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Futuro: the House of the Future Renovated

In 2007, Museum Boijmans Van Beuningen came into possession of a mobile holiday home, with a highly appropriate name ‘Futuro’: house of the future.

The polyester house, reinforced with fibreglass, was designed in the years 1964-1968 by the Finnish architect Matti Suuronen. It is a typical example of modern design at the end of the 1960s.

It is estimated that 25 Futuros were made worldwide based on this prototype. The elliptical shape of the house, with 20 oval perspex windows the way it stands “on high metal legs”, gives it a futuristic, almost floating character. The entrance steps that are like the stairway in an aircraft. The Futuro can be completely dismantled and was intended for travel. When erected, the diameter is 8 meters and the “house” is 4 meters high.

It is made up of sixteen light blue fibreglass reinforced polyester segments filled with PUR foam. The interior of the skin is purple. The interior offers space for a living room, two bedrooms, a kitchen and a bathroom. The eight plastic armchairs/chaises longues with red arms suggest a lounge-like ambiance. The Futuro had deteriorated drastically. Erecting and dismantling the house many times and the natural decay of the material meant that restoration was essential.

Part of the interior of Futuro
Part of the interior of Futuro
Part of the exterior of Futuro
Part of the exterior of Futuro

In 2009, a start was made of the restoration of Matti Suuronen’s Futuro from 1968, a restoration that could take place thanks to support from the BankGiroLoterij. Research and restoration were undertaken by Lydia Beerkens (restorer of modern art) in collaboration with Polyproducts in Werkendam. Important principle is that it was a prototype. The first expression of the mobile home, of which there are various versions throughout the world, is unique and as such an important historic document. It was designed as a holiday home and both in design and in material (reinforced polyester) was experimental in nature. The interior and the polyester outer shell had suffered severely from the passage of time.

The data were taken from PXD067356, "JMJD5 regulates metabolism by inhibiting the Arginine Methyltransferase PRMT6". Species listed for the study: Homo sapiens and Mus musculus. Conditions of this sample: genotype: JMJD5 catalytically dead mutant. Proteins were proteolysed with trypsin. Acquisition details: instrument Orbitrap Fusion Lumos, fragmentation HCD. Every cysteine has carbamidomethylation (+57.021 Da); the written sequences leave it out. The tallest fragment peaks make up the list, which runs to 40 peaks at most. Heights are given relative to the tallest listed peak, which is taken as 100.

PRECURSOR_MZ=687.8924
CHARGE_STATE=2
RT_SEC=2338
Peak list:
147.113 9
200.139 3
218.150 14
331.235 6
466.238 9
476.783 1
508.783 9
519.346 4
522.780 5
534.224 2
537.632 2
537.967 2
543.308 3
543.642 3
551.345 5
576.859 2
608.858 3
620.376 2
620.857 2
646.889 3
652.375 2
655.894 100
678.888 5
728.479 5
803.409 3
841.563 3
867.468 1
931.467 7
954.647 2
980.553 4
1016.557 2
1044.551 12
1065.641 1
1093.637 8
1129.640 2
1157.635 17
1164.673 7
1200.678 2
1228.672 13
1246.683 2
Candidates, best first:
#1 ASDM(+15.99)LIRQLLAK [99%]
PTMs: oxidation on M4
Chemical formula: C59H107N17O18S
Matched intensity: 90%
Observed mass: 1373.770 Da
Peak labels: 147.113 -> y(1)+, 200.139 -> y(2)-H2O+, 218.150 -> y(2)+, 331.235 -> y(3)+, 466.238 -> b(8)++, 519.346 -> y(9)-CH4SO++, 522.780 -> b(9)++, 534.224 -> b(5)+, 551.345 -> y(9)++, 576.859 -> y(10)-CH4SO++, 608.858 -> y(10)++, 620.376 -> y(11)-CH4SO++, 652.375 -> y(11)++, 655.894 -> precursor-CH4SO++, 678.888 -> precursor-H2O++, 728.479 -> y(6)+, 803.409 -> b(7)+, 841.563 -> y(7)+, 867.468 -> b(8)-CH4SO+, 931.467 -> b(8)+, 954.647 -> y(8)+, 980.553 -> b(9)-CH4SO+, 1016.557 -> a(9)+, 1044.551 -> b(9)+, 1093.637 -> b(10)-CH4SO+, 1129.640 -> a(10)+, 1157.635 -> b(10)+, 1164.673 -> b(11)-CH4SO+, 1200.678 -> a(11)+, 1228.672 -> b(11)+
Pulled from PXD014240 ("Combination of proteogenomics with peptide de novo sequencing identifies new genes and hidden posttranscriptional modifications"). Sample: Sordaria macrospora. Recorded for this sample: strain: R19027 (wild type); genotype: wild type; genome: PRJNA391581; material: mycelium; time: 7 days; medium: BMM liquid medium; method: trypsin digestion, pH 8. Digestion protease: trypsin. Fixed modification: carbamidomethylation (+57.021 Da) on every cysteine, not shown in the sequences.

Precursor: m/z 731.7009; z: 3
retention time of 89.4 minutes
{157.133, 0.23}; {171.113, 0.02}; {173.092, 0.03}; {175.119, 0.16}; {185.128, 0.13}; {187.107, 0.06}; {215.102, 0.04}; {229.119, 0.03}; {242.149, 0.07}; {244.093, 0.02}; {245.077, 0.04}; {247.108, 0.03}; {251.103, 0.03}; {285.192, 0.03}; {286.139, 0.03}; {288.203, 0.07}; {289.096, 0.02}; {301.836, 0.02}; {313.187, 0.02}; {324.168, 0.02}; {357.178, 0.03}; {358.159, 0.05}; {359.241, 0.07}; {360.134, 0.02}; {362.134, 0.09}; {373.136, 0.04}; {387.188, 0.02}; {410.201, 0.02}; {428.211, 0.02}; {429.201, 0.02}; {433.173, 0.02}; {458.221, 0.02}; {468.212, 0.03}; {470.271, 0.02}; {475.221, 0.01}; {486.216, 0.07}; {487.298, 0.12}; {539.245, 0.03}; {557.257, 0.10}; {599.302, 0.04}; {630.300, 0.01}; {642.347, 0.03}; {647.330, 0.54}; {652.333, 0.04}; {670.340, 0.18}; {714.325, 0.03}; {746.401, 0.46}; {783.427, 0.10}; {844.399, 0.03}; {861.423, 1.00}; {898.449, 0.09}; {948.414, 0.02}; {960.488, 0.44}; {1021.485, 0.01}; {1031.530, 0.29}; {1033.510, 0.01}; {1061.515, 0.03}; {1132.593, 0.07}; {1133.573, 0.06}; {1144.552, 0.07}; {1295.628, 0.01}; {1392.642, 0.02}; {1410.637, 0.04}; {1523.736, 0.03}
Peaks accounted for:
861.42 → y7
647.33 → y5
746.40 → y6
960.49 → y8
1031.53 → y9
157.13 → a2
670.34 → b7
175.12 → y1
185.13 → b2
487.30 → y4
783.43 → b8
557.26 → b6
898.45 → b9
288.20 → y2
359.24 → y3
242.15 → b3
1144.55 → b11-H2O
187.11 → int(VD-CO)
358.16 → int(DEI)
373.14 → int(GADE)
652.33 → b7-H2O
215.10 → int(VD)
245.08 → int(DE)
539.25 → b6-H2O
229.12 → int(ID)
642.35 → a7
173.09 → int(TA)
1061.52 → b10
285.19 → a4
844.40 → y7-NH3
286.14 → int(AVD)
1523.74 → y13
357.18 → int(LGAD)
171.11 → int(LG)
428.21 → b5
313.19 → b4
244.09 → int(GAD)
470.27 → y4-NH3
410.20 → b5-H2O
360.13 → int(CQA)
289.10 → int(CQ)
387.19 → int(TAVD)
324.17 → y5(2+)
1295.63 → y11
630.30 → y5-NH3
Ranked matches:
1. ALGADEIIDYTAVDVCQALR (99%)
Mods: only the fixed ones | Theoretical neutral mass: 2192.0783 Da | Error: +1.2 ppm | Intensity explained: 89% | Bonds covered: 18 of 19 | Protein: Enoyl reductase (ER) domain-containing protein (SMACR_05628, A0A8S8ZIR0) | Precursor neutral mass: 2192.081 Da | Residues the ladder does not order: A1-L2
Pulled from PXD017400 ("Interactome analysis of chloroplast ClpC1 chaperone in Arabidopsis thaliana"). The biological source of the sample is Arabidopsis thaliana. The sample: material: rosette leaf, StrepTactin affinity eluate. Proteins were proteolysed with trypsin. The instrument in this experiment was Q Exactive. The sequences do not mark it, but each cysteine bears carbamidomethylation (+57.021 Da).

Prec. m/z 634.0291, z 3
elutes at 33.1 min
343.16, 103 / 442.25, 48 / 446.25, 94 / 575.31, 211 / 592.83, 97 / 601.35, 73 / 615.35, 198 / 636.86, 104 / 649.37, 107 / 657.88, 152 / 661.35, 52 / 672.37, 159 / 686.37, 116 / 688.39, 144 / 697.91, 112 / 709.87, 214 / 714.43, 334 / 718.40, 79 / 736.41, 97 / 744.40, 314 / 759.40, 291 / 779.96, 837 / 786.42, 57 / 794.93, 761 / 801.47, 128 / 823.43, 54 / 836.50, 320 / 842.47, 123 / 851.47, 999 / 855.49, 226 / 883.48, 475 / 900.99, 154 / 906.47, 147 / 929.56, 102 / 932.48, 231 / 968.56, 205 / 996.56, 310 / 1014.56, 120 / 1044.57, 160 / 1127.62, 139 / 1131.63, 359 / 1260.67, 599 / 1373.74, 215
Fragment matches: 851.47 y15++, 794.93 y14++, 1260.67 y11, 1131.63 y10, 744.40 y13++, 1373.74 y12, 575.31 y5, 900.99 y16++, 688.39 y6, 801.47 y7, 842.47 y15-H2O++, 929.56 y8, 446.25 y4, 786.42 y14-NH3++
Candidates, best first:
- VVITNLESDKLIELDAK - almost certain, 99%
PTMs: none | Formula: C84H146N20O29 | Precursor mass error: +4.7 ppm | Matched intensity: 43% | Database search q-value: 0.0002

Transport: Futuro More information

During the restoration, dirt was removed, holes were filled and missing parts replaced. The aged interior was given its original appearance wherever possible; damage was repaired and missing items were - where unsightly - replaced. It is not known whether all parts are original. That is why a choice was made to retain (for the time being) the existing interior components and to make choices based on the knowledge of the materials of that period. The polyester outer skin was given a protective wax layer which offers sufficient protection as long as the Futuro is not exposed to rain and wind. It was exhibited for the first time by the museum towards the end of 2011 in a temporary presentation in the Submarine Wharf.

Matti Suuronen, Futuro, 1968, 	glass fibre reinforced (GRP) polyester and various other materials, purchase with support of: BankGiro Loterij 2007
Matti Suuronen, Futuro, 1968, glass fibre reinforced (GRP) polyester and various other materials, purchase with support of: BankGiro Loterij 2007
The exterior of the Submarine Wharf
The exterior of the Submarine Wharf